2022 Saw Both Economic Recovery and Downturn, What’s Next? | Eastern North Carolina Now

    Publisher's Note: This post appears here courtesy of the John Locke Foundation. The author of this post is Paige Terryberry.

    It's been quite a year for the state and national economy. Looking back on 2022, North Carolina saw economic growth and recovery from lockdowns but also indications of a recession.

    In February 2020 the state's pre-pandemic unemployment rate was 3.7%. After unemployment rates peaked at 14.2% in April 2020, they improved or remained flat as the state recovered. But the trend reversed again in August 2022 when unemployment increased. State unemployment has increased in each month since and, in the last two months, has surpassed pre-pandemic levels as well as the national average.

    The below graph shows the u-shape our unemployment rate has taken in the last 12 months.

    Source: North Carolina Department of Commerce; 2021 numbers have undergone annual revision

    Separately, our labor force is shrinking. In North Carolina and across the country, many workers have left the workforce altogether. Unlike the unemployment rates, labor force participation never returned to pre-pandemic levels. If state labor force participation were back to pre-pandemic levels, our state would have 76,382 more people in the labor force.

    There are 3 million workers "missing" nationwide. As a result, businesses cannot grow and thrive. Jobs are plentiful, but workers are not.

    There are several supposed reasons for this: early retirement, savings from enhanced unemployment payments, stimulus checks, and other government benefits, a move to part-time work, and a lack of childcare, among others. Unfortunately, "temporary" Covid related programs and extended Affordable Care Act subsidies discourage workers from returning to the workforce.

    Nationally, this year started with inflation that some leaders still called "transitory," low interest rates, and unemployment rates trending down. In the first two quarters, the country saw negative GDP growth.

    The Fed began raising interest rates, but inflation has persisted, even as the economy made gains in the third quarter.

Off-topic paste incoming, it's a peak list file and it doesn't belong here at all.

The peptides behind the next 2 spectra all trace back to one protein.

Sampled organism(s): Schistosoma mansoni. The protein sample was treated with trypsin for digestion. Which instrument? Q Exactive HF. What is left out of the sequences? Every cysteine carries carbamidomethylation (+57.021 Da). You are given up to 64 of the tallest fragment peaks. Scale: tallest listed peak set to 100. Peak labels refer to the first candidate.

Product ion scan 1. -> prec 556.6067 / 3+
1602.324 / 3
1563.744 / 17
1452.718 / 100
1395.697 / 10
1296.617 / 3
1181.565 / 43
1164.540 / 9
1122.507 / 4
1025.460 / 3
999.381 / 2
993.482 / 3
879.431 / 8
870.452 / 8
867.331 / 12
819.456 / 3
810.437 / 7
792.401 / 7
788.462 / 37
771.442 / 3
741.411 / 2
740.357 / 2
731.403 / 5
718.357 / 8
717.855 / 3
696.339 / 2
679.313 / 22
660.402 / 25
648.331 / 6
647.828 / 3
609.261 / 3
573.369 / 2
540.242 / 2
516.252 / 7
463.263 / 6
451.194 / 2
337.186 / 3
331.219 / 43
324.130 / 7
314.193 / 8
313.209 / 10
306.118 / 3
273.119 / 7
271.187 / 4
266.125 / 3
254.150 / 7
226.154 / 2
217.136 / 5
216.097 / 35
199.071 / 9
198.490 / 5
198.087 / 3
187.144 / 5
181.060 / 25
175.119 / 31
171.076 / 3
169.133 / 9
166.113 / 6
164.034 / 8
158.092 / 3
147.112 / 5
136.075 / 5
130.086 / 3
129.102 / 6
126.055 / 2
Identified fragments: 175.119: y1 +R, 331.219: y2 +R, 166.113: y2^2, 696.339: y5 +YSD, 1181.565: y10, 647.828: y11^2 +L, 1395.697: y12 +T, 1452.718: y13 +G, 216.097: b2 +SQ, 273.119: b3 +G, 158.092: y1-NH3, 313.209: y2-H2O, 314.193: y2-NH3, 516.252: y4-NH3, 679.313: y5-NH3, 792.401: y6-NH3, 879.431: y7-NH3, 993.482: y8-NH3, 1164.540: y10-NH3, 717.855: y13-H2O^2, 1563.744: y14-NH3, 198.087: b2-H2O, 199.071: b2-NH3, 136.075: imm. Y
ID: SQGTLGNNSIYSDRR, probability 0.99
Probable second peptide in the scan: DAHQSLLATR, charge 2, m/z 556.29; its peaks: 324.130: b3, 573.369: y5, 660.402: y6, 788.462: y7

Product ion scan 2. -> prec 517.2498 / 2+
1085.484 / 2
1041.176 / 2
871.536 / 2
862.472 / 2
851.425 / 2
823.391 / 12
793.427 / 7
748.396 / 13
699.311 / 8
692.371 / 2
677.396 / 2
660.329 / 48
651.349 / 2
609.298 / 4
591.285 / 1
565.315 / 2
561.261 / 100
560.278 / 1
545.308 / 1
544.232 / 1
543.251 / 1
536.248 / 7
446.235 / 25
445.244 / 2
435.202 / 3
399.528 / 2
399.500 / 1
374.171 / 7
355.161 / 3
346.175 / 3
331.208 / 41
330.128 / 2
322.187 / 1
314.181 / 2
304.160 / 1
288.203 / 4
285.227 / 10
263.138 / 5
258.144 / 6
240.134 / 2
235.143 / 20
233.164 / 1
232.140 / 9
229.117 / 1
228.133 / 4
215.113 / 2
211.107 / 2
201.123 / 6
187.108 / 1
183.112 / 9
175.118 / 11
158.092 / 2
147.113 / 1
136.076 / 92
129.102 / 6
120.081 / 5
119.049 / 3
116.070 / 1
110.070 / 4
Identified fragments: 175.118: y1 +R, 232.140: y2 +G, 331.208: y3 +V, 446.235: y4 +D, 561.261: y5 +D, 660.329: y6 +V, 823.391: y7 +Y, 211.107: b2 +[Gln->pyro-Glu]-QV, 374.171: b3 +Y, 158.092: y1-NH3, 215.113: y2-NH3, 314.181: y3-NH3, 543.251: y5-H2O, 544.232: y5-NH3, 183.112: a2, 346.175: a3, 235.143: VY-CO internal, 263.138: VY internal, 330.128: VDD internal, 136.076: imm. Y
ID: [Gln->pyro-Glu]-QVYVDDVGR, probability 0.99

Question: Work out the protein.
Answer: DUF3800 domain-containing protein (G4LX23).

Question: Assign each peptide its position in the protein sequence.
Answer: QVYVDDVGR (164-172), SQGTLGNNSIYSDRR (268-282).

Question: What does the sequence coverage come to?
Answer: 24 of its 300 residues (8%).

We now have a missing worker crisis, rising unemployment rates, and a workforce reshuffling.

    Looking ahead, many economists and major financial institutions are predicting a recession in 2023. Some predict job losses will be nearly 2 million, and unemployment may climb to more than 5%.

    The Fed is expected to raise rates to at least 5 percent, but they may go further if inflation persists.

    Washington's money printing and spending bonanza caused today's inflation that harms the poor most. It took the White House and media months of high inflation to even acknowledge that inflation might not be "transitory."

    This is the problem with promoting free money and welfare without work policies. The brunt of the negative downstream effects will fall on working-class families. Big government policies end up harming those they claim to help. And a larger welfare state ends up burdening all working families and discouraging work which is essential to prosperity, and pulling people off of the sidelines.

    Heading into 2023, one in three Americans are planning to make a finance-related New Year's resolution, according to a WalletHub poll. Sixty percent of people are anxious about the future of their finances and nearly one in two say that inflation is their biggest concern for the year.

    We can only hope that our political leaders are included in that data point. Unfortunately, the shameful $1.7 trillion proposed spending bill is a good indication that they have not learned their lesson about inflation and deficit-financed spending.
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